In this study, procedures for measuring sound localization, sound lateralization, and binaural masking level differences (BMLDs) in young children were developed. Sensitivity for these tasks was assessed in large groups of children between 4 and 9 yr of age to investigate potential developmental trends.
Sound localization was measured in the sound field, with a broadband bell-ring presented from one of nine loudspeakers positioned in the frontal horizontal field. A group of 33 children between 4 and 6 yr of age and 5 adults took part in this experiment. Sound lateralization based on interaural time differences was measured with headphones in 49 children between 4 and 9 yr of age and 10 adults. A low-frequency stimulus containing harmonics 2 to 5 from a click train with a rate of 160 Hz was used. In the BMLD test, the same filtered click train was presented diotically or dichotically (phase reversed or time delayed) in a broadband (200 to 1000 Hz) frozen noise to 23 children between 4 and 6 yr of age and 10 adults. For comparison with literature, additional measurements with a 500-Hz sinusoid were administered to adults. All tasks were adapted to the interest and attention span of young children.
Children of 5 yr of age did not perform significantly different from adults on the sound localization task, but mean absolute errors were larger for the 4-yr-olds. Also on the BMLD task, 5-yr-old children performed at the adult level, whereas the 4-yr-old children obtained significantly less binaural unmasking compared with the adults. Concerning sound lateralization, a small but significant difference between adults and children existed, but no age effects were apparent in the 4- to 9-yr-old group. Overall, the variation was relatively large in the 4-yr-old group, with some of the children performing at adult level, in all three tasks.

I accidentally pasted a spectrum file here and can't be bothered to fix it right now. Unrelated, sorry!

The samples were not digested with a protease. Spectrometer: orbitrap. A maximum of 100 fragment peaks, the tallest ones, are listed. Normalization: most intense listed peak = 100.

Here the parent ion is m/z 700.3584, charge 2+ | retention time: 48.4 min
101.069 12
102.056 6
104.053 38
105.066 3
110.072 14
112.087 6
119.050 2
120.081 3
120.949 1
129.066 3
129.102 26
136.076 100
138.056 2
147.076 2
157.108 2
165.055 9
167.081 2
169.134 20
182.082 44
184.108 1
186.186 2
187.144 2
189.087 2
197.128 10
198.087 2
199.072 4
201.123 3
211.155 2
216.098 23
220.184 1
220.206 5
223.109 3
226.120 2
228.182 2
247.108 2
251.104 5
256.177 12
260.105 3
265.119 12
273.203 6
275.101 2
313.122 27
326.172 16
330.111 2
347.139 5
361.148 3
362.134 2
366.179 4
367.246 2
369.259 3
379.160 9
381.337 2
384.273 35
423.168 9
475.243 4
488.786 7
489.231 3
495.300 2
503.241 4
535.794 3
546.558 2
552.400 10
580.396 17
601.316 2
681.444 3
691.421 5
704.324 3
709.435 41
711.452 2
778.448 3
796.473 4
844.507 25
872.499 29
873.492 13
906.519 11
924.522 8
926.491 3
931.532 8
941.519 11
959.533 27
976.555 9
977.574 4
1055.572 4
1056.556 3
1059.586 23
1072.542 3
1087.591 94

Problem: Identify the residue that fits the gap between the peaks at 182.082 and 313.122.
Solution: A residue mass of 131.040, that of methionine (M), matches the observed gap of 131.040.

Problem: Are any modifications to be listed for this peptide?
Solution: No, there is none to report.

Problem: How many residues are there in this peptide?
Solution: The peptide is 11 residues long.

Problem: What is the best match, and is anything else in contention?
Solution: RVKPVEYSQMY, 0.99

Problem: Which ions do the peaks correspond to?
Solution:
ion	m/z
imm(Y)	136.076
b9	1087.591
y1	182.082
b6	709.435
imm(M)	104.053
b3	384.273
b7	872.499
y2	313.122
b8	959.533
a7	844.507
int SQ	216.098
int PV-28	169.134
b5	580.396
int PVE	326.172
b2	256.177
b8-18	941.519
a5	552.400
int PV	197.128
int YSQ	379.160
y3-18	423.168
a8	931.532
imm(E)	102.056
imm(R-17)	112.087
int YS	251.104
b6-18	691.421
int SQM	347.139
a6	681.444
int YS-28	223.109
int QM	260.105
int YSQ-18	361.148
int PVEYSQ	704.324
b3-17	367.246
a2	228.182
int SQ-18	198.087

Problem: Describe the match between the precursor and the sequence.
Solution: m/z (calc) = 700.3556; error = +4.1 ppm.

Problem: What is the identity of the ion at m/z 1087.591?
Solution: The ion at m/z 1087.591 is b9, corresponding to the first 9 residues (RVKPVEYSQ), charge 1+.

The results of this study show that the modified procedures are suitable for testing children from the age of 4 to 5 yr. Furthermore, it seems that binaural hearing capacities of the 5-yr-olds are similar to those of adults. Several observations led to the hypothesis that the observed age differences between 4-yr-olds and older subjects on localization and BMLD or between those 4- to 9-yr old and adults on lateralization, were attributable to both a development in binaural hearing and to nonauditory factors, such as task comprehension, attention, and testing conditions. It is possible that the developmental process is more obvious and prolonged in other aspects of binaural hearing, which require more dynamic or more central processing.